Poetry Issue # 148

The American electoral process is a lot like poetry: it’s an amazing, empowering process that fills one with euphoria and hope, and then it’s over.

But seriously folks. I just want to apologize to all you that follow gloomcupboard.com and its poetry section for not getting a poetry issue to you for October. As some of you might know, I am a full-time college student and I had midterms the past couple of weeks. That’s over with now. Once again, sorry.

In the following issue we have poems penned by some that, by this time tomorrow morning, might very well be behind bars.

Why do so many good poems come from the Midwest? You fuckers just drink, read Upton Sinclair and walk the cold, cultured streets in pea coats all night or what?

Luis Rivas
Henry Ajumeze

Poetry Editors
Gloom Cupboard

Born into this world
By Diane Webster

I never asked to be born.
I was comfortable floating
along with my lifeline
of food and oxygen and blood.
Warm, not a care in my world
except to kick my boundaries
until I fell inside a whirlpool
sucked into cold, bright, noisy
foreign world where I cried
my demands whether met or not
always needing help
knowing I would be kicked out
of this world too for a world
I never asked to be born to.


Bio: Diane Webster enjoys looking for poetry ideas in everyday life.  Then her challenge is to optimize those opportunities by writing. Her work has appeared in “Jellyfish Whispers,” “Illya’s Honey,” “The Hurricane Review” and other literary magazines.


By Ross Leese

the sun wears on in the sky
as the coffin dodgers continue to coax and dodge
and those less fortunate scrape and scream
at their

and earthworms are harmless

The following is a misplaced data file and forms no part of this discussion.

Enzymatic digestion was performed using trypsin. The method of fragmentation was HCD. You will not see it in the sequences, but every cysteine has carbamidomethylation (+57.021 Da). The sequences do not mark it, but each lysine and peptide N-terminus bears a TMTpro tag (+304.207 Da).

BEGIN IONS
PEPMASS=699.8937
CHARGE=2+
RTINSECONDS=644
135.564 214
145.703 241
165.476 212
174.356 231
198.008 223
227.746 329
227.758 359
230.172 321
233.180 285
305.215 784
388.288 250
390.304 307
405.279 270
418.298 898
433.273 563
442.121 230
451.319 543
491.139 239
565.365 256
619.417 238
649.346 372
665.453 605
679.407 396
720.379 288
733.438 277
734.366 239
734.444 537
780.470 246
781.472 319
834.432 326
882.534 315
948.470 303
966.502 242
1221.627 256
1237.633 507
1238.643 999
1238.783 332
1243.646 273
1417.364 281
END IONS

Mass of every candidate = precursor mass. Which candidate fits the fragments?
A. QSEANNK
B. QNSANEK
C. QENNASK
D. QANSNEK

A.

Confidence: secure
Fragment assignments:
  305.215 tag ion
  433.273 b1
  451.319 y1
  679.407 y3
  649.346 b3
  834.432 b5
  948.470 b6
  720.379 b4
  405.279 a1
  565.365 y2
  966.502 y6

until they’re gnawing at
your eyeballs

and soil is healthy until it’s
clogging up your

and the sweetest words
have not yet been

and the greatest lines
are not yet on

and the dead will remain dead
long after the mourning and the ceremonial
end of it is

and we all go back
to our homes
to start

to start attempting
to make sense
of it

all over


The Lolita Complex
By Erren Geraud Kelly


at 5’2, everyone is taller than her, she’s 17
and she’s girly in her high heels
she tells me she either wants to go to
brown or wesleyan
and that she got a poem published recently
i give her poetry books to encourage her
like bill did when he gave monica a copy of
“leaves of grass”
but i show restraint in my encouragement

the world is full of dirty old men
and i want to be honorable

a high school teacher in florida
had an affair with one of her students
and went to jail for him

then married him when she got out

she had no shame
i always kept my crushes on female teachers
and profesors to myself
though they probably knew

when i lived in portland maine, in 1998
i met a half-turkish/ half white girl

doing security work at the
portland jetport
her dad was an u.s. army colonel
he compared her to a spice girl and warned her
she was at the age when guys wanted something

the girl and i exchanged emails and snail mails
but that was it; the jails are full of men
who have wrecked their lives over a woman
if you’re gonna ruin your life over a woman
make sure she’s worth it
the turkish girl would’ve been worth it

miley cyrus pimps her swimsuit photos
on the internet, satisfying the pedophiles’ appetite
the chemicals and growth hormones in foods can make girls looks
twenty-five when they’re really 15
and r. kelly and woody allen
thank heaven for little girls

i’ve given my nieces poetry books, too

i told one of them

if you have sex with a man, make sure

you protect yourself
but my niece told me
she’s not interested in men…